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Itza Maya Pedigree of Eagle Man

In the premier of the History Channel’s series, America Unearthed, esteemed Mexican archaeologist, Alfonso Morales, smiled like a Cheshire cat then pointed to the similarities between a stone bas relief at the Maya city of Chichen Itza and a copper breast plate found in the state of Georgia. The clues in this breast plate extend far beyond its artistic form.

Left unsaid by the television program is that several copper breast plates portraying a man wearing an eagle feather cloak have been found in North America. Most were discovered at Ocmulgee National Monument or Etowah Mounds National Landmark in Georgia, but they have also been found in other archaeological zones such as Cahokia Mounds National Landmark in southern Illinois. The “Eagle Man” is also a common subject for shell gorgets found in the lower Southeastern United States and Mississippi River Basin. Most are very similar to the copper plates in design. A few examples of the “Eagle Man” on painted pottery have also been discovered.

The accoutrements of this famous Eagle Man could have long ago pointed to a direct connection between the Muskogean mound builders and the Itza Mayas, but alas . . . no one thought about looking at the details.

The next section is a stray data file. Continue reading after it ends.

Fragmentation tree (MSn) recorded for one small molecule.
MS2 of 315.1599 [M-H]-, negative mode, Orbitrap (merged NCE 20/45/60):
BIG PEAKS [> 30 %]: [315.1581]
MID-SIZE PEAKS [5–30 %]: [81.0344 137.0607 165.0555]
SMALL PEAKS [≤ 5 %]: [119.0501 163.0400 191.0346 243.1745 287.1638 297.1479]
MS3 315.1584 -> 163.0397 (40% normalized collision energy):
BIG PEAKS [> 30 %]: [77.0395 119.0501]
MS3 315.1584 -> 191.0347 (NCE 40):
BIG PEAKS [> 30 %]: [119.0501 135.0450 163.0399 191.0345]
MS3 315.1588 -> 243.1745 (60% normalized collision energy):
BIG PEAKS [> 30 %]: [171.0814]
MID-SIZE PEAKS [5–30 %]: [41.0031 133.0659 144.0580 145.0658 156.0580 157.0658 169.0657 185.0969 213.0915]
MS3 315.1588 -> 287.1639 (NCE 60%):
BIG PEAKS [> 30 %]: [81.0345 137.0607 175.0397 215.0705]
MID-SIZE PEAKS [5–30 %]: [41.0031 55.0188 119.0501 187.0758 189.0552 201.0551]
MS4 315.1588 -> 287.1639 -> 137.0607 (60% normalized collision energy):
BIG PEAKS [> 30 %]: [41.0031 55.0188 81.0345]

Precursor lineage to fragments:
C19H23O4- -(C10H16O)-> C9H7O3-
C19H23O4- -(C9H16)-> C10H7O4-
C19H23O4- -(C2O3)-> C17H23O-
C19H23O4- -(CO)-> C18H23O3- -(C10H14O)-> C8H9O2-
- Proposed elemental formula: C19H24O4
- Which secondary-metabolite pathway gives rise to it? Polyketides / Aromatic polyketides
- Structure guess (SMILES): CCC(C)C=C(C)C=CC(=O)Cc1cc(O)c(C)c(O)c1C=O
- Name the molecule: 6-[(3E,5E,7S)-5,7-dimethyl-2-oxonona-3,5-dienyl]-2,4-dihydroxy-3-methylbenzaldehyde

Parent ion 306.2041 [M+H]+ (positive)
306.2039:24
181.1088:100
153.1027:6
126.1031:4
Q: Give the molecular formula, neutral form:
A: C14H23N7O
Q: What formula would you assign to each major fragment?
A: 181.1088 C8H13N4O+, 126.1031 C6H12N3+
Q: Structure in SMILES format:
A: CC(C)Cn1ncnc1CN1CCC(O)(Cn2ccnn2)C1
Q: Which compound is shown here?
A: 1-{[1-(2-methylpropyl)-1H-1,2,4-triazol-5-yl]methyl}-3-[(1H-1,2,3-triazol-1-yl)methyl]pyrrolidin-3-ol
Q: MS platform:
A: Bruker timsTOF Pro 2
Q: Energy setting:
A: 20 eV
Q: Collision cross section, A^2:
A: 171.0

If interested in learning more

The evidence was there all along!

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Richard Thornton is a professional architect, city planner, author and museum exhibit designer-builder. He is today considered one of the nation’s leading experts on the Southeastern Indians. However, that was not always the case. While at Georgia Tech Richard was the first winner of the Barrett Fellowship, which enabled him to study Mesoamerican architecture and culture in Mexico under the auspices of the Institutio Nacional de Antropoligia e Historia. Dr. Roman Piňa-Chan, the famous archaeologist and director of the Museo Nacional de Antropologia, was his fellowship coordinator. For decades afterward, he lectured at universities and professional societies around the Southeast on Mesoamerican architecture, while knowing very little about his own Creek heritage. Then he was hired to carry out projects for the Muscogee-Creek Nation in Oklahoma. The rest is history. Richard is the Tribal Historic Preservation Officer for the KVWETV (Coweta) Creek Tribe and a member of the Perdido Bay Creek Tribe. In 2009 he was the architect for Oklahoma’s Trail of Tears Memorial at Council Oak Park in Tulsa. He is the president of the Apalache Foundation, which is sponsoring research into the advanced indigenous societies of the Lower Southeast.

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